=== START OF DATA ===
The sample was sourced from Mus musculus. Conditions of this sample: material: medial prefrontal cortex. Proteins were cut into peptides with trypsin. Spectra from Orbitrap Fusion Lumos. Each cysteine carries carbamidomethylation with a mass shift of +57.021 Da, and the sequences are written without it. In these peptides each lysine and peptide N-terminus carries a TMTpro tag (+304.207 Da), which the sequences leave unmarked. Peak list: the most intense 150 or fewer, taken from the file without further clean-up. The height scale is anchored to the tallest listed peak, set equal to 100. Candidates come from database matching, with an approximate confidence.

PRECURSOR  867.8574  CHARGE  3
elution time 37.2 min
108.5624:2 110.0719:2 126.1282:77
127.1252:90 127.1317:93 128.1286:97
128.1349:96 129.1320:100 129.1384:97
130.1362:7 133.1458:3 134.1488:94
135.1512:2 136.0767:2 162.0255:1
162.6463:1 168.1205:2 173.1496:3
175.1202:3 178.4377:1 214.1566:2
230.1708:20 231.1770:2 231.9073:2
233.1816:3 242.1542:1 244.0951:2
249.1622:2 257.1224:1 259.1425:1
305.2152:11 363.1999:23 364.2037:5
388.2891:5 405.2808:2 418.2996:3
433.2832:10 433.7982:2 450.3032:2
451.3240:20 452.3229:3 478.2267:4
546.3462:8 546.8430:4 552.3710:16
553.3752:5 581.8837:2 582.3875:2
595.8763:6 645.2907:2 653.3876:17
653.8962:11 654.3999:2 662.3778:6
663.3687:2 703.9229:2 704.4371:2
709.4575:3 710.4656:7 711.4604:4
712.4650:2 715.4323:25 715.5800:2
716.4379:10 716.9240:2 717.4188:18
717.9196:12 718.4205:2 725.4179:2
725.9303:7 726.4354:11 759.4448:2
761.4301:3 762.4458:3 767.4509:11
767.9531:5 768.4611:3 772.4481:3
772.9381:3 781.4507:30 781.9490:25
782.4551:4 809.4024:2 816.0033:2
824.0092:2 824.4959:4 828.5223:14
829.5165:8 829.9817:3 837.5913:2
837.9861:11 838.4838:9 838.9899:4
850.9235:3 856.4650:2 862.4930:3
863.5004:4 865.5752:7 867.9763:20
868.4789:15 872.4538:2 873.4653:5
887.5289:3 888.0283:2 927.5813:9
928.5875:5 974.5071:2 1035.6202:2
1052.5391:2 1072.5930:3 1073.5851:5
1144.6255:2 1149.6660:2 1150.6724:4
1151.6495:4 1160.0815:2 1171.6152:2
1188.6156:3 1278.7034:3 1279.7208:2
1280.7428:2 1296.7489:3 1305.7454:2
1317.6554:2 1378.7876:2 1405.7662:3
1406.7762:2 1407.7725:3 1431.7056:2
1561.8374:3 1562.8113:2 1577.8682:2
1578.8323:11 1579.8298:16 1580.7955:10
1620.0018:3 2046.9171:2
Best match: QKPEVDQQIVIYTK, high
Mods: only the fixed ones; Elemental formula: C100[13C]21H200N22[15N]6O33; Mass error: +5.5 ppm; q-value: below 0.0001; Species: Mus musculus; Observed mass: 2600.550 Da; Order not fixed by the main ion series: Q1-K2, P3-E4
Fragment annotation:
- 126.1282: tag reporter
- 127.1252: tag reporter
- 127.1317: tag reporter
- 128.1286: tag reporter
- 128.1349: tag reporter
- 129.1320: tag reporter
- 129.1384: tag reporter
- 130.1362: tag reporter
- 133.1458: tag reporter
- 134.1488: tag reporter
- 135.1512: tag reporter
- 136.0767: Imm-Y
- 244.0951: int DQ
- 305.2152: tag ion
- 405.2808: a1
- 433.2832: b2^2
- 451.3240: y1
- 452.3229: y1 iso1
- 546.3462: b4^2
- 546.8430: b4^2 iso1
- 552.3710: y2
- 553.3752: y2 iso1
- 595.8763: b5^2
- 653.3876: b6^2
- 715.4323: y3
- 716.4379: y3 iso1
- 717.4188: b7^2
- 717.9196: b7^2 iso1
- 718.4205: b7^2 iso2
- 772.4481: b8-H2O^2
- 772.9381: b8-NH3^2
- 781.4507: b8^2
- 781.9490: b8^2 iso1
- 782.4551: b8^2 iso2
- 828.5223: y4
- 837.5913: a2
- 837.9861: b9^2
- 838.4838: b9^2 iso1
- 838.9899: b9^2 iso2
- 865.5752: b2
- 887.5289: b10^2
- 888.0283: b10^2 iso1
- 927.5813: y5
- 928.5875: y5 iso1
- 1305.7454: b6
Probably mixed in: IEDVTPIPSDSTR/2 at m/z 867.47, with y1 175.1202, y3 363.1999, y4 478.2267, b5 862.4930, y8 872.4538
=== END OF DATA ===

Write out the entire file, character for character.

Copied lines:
The sample was sourced from Mus musculus. Conditions of this sample: material: medial prefrontal cortex. Proteins were cut into peptides with trypsin. Spectra from Orbitrap Fusion Lumos. Each cysteine carries carbamidomethylation with a mass shift of +57.021 Da, and the sequences are written without it. In these peptides each lysine and peptide N-terminus carries a TMTpro tag (+304.207 Da), which the sequences leave unmarked. Peak list: the most intense 150 or fewer, taken from the file without further clean-up. The height scale is anchored to the tallest listed peak, set equal to 100. Candidates come from database matching, with an approximate confidence.

PRECURSOR  867.8574  CHARGE  3
elution time 37.2 min
108.5624:2 110.0719:2 126.1282:77
127.1252:90 127.1317:93 128.1286:97
128.1349:96 129.1320:100 129.1384:97
130.1362:7 133.1458:3 134.1488:94
135.1512:2 136.0767:2 162.0255:1
162.6463:1 168.1205:2 173.1496:3
175.1202:3 178.4377:1 214.1566:2
230.1708:20 231.1770:2 231.9073:2
233.1816:3 242.1542:1 244.0951:2
249.1622:2 257.1224:1 259.1425:1
305.2152:11 363.1999:23 364.2037:5
388.2891:5 405.2808:2 418.2996:3
433.2832:10 433.7982:2 450.3032:2
451.3240:20 452.3229:3 478.2267:4
546.3462:8 546.8430:4 552.3710:16
553.3752:5 581.8837:2 582.3875:2
595.8763:6 645.2907:2 653.3876:17
653.8962:11 654.3999:2 662.3778:6
663.3687:2 703.9229:2 704.4371:2
709.4575:3 710.4656:7 711.4604:4
712.4650:2 715.4323:25 715.5800:2
716.4379:10 716.9240:2 717.4188:18
717.9196:12 718.4205:2 725.4179:2
725.9303:7 726.4354:11 759.4448:2
761.4301:3 762.4458:3 767.4509:11
767.9531:5 768.4611:3 772.4481:3
772.9381:3 781.4507:30 781.9490:25
782.4551:4 809.4024:2 816.0033:2
824.0092:2 824.4959:4 828.5223:14
829.5165:8 829.9817:3 837.5913:2
837.9861:11 838.4838:9 838.9899:4
850.9235:3 856.4650:2 862.4930:3
863.5004:4 865.5752:7 867.9763:20
868.4789:15 872.4538:2 873.4653:5
887.5289:3 888.0283:2 927.5813:9
928.5875:5 974.5071:2 1035.6202:2
1052.5391:2 1072.5930:3 1073.5851:5
1144.6255:2 1149.6660:2 1150.6724:4
1151.6495:4 1160.0815:2 1171.6152:2
1188.6156:3 1278.7034:3 1279.7208:2
1280.7428:2 1296.7489:3 1305.7454:2
1317.6554:2 1378.7876:2 1405.7662:3
1406.7762:2 1407.7725:3 1431.7056:2
1561.8374:3 1562.8113:2 1577.8682:2
1578.8323:11 1579.8298:16 1580.7955:10
1620.0018:3 2046.9171:2
Best match: QKPEVDQQIVIYTK, high
Mods: only the fixed ones; Elemental formula: C100[13C]21H200N22[15N]6O33; Mass error: +5.5 ppm; q-value: below 0.0001; Species: Mus musculus; Observed mass: 2600.550 Da; Order not fixed by the main ion series: Q1-K2, P3-E4
Fragment annotation:
- 126.1282: tag reporter
- 127.1252: tag reporter
- 127.1317: tag reporter
- 128.1286: tag reporter
- 128.1349: tag reporter
- 129.1320: tag reporter
- 129.1384: tag reporter
- 130.1362: tag reporter
- 133.1458: tag reporter
- 134.1488: tag reporter
- 135.1512: tag reporter
- 136.0767: Imm-Y
- 244.0951: int DQ
- 305.2152: tag ion
- 405.2808: a1
- 433.2832: b2^2
- 451.3240: y1
- 452.3229: y1 iso1
- 546.3462: b4^2
- 546.8430: b4^2 iso1
- 552.3710: y2
- 553.3752: y2 iso1
- 595.8763: b5^2
- 653.3876: b6^2
- 715.4323: y3
- 716.4379: y3 iso1
- 717.4188: b7^2
- 717.9196: b7^2 iso1
- 718.4205: b7^2 iso2
- 772.4481: b8-H2O^2
- 772.9381: b8-NH3^2
- 781.4507: b8^2
- 781.9490: b8^2 iso1
- 782.4551: b8^2 iso2
- 828.5223: y4
- 837.5913: a2
- 837.9861: b9^2
- 838.4838: b9^2 iso1
- 838.9899: b9^2 iso2
- 865.5752: b2
- 887.5289: b10^2
- 888.0283: b10^2 iso1
- 927.5813: y5
- 928.5875: y5 iso1
- 1305.7454: b6
Probably mixed in: IEDVTPIPSDSTR/2 at m/z 867.47, with y1 175.1202, y3 363.1999, y4 478.2267, b5 862.4930, y8 872.4538